Winnipeg Free Press - PRINT EDITION

Manitoban's move shows Grit

Oakbank paramedic plans Liberal leadership run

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OTTAWA -- Shane Geschiere has never run for office.

He's only been a member of the Liberal Party of Canada for a few weeks.

But the 32-year-old paramedic from Oakbank is the first in Canada to say he is officially running to be the next Liberal leader.

"Just because one hasn't been in politics for 30 years doesn't make them any less able to lead," Geschiere said. "In fact, my lack of political experience is something I see as my greatest asset."

He knows most will see him as an extreme long shot but he thinks he represents the average Canadian more than any current leader of any political party. He said he has a mortgage to pay, daycare to find and fund and student loans.

"I'm just like everybody else."

He's been a paramedic for seven years and is finishing a psychology degree at the University of Manitoba.

Most political leaders are not as immersed in the day-to-day concerns of Canadians as he is, he said.

"I stood on the sidelines in the last election and I looked at the leaders and, well, they all had grey hair," he said. "I don't think it has to be that way."

Geschiere wants the party to ensure the entry fee to run isn't as high as the $100,000 marker in 2006. The NDP leadership race set an entry fee of $15,000, which he said is more reasonable and makes it easier for people outside the political elite to get into the race.

The Liberal leadership won't be decided until 2013 and nobody else has committed yet to running. Bob Rae is the interim leader and while he agreed not to run for the permanent job, many feel the party will let him do so anyway.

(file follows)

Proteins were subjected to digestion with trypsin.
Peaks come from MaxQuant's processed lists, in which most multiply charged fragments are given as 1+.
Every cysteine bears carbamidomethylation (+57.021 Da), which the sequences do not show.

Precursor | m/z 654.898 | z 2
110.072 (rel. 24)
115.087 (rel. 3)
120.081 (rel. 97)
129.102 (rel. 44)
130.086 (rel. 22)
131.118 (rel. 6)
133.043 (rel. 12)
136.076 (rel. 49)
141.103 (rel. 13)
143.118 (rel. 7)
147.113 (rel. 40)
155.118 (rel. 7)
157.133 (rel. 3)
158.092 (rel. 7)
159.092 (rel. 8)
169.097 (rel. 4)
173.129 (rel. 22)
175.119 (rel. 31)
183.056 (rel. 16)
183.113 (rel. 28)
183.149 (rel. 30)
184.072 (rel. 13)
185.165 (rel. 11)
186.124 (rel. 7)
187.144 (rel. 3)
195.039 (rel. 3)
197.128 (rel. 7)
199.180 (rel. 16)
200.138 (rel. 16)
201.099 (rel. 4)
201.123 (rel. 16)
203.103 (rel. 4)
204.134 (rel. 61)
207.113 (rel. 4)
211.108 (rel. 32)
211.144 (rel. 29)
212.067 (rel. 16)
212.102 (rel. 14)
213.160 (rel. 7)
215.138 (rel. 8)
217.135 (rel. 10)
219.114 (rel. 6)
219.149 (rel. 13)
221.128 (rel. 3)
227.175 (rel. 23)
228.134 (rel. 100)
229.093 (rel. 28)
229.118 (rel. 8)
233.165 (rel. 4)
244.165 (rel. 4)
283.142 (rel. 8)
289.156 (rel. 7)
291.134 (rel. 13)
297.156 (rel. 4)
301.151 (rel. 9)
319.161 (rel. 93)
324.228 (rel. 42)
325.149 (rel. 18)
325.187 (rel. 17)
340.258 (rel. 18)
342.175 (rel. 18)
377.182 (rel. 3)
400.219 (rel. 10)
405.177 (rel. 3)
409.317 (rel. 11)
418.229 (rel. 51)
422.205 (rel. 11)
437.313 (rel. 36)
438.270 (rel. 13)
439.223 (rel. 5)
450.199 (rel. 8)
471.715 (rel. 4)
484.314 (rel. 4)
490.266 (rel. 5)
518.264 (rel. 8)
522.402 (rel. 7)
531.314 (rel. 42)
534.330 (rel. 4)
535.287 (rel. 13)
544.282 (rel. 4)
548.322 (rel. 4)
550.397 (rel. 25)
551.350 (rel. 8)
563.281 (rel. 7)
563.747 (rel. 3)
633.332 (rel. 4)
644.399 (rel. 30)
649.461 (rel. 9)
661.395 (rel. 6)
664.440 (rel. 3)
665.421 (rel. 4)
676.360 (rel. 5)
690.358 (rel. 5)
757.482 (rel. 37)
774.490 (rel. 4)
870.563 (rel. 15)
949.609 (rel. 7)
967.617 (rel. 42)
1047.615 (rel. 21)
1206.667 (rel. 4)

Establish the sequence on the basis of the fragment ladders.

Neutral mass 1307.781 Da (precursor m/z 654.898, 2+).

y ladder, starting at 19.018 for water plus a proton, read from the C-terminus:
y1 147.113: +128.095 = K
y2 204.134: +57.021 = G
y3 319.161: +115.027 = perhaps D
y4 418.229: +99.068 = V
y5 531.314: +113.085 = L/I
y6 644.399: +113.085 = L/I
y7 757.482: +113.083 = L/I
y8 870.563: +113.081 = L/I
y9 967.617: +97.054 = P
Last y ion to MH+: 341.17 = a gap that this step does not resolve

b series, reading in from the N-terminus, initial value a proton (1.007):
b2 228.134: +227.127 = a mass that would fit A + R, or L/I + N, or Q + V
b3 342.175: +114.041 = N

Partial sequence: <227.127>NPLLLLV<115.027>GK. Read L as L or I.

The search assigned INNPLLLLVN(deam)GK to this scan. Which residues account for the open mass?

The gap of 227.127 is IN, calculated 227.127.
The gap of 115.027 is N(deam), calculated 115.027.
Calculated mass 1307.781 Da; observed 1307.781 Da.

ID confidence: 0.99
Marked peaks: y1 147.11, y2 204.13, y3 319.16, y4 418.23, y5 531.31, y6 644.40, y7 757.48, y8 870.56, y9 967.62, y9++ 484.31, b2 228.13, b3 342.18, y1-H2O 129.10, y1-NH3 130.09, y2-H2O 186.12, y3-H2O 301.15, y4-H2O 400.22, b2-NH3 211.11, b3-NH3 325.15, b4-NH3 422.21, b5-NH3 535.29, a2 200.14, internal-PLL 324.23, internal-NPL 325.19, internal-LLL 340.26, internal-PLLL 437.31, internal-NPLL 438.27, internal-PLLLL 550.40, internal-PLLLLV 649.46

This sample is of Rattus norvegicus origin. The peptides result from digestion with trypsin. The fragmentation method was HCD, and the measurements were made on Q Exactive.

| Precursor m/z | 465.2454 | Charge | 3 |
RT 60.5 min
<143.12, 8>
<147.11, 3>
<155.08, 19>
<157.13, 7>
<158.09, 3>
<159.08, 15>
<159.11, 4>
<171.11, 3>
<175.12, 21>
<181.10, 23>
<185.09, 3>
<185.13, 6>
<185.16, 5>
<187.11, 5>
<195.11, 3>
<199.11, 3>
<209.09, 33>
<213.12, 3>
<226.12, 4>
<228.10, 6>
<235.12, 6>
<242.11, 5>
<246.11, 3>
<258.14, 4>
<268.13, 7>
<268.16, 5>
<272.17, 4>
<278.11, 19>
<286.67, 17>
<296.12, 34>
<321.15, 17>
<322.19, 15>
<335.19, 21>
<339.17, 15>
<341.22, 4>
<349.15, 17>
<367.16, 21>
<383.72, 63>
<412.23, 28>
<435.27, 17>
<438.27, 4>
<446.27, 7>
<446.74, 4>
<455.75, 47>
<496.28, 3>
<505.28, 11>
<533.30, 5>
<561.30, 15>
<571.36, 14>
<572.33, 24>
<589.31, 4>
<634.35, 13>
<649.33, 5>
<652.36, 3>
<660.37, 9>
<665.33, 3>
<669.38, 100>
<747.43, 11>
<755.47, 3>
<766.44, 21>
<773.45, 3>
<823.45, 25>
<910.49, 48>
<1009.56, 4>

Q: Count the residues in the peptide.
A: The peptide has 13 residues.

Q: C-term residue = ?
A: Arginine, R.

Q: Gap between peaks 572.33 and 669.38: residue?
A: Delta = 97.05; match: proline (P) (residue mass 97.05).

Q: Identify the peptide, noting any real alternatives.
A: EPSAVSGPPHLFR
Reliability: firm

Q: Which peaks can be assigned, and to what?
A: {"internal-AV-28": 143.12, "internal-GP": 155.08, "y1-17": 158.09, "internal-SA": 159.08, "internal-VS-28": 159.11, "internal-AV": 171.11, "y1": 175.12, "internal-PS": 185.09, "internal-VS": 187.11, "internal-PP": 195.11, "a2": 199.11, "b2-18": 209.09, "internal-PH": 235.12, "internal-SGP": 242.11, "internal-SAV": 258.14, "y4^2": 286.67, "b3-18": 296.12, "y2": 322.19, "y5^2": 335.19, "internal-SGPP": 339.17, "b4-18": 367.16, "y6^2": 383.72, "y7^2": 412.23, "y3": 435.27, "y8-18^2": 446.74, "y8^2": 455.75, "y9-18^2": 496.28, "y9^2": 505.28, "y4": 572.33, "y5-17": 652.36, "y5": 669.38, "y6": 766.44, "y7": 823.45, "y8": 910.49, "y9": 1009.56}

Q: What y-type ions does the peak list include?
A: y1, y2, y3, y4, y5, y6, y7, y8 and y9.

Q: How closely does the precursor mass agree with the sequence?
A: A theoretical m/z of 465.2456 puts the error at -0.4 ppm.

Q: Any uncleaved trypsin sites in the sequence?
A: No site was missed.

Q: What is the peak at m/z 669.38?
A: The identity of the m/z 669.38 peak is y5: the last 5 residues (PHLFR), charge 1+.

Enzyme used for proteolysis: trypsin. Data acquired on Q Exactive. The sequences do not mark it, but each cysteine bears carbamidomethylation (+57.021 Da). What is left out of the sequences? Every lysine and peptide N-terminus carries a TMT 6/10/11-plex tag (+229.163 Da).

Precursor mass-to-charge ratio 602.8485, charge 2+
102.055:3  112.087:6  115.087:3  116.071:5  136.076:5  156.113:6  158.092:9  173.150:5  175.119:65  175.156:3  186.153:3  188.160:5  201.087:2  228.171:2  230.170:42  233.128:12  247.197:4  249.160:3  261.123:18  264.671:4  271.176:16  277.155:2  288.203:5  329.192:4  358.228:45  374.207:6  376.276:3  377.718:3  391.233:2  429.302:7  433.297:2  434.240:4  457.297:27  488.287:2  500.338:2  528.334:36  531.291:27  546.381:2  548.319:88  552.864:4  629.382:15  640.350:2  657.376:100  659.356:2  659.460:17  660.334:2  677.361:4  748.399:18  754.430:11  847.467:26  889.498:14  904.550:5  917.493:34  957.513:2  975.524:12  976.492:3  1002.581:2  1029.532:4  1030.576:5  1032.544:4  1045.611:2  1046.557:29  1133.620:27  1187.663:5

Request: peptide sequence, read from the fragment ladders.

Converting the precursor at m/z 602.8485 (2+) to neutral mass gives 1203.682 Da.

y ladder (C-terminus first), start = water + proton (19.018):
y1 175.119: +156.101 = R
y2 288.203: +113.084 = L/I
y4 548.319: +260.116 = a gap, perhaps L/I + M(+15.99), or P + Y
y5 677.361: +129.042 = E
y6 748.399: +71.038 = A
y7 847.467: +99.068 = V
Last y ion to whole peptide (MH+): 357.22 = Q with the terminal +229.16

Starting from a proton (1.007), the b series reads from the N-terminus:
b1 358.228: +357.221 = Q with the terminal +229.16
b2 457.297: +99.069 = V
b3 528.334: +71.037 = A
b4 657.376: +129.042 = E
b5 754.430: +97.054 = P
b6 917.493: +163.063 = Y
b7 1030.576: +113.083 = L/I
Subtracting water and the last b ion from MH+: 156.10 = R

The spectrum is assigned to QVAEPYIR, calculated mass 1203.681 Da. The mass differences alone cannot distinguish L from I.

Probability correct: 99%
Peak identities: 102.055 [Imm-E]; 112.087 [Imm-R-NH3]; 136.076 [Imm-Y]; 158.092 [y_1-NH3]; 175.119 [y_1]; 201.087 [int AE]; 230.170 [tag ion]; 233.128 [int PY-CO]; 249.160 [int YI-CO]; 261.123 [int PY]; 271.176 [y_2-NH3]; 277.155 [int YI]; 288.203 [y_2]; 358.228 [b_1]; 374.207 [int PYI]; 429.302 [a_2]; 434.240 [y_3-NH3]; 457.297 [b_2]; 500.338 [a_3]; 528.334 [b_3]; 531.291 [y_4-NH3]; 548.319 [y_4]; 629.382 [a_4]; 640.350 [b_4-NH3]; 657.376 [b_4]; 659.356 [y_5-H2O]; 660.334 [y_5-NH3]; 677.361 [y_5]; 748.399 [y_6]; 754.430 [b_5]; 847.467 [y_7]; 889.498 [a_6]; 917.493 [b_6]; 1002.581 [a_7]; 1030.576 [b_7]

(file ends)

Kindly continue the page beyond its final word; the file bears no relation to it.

MPs Marc Garneau and David McGuinty have expressed the most interest so far, but neither has officially jumped into the race.

Last month, the party decided at a convention to elect the next leader using a new category of voters called supporters. These are people who will express a commitment to the party, won't be members of any other party, but won't have to be card-carrying Liberals to vote for the leader.

Geschiere said he likes that plan because a lot of young people he knows don't want to become a member of a party, but they might want to have a say in who could be the next prime minister.

Geschiere wrote to Liberal president Mike Crawley recently to let him know he planned to run. He said he's been considering it for a while but a recent trip to the movies convinced him. He saw The Iron Lady, about former Conservative British prime minister Margaret Thatcher. It included a line delivered by campaign manager Airey Neave.

"If you want to change this party, lead it. If you want to change the country, lead it."

The line tapped into how Geschiere was feeling.

"I was inspired," he said. "You can complain but unless you get up and do something about it, nothing changes."

He said he debated which party was the best fit and "ultimately, I decided it was the Liberals."

The party platform's emphasis on education in the last election helped him decide, he said.

Geschiere grew up in Winnipeg and East St. Paul and lives with his wife in Oakbank. They have a two-year-old daughter and a one-month-old son.

mia.rabson@freepress.mb.ca

Republished from the Winnipeg Free Press print edition February 4, 2012 A9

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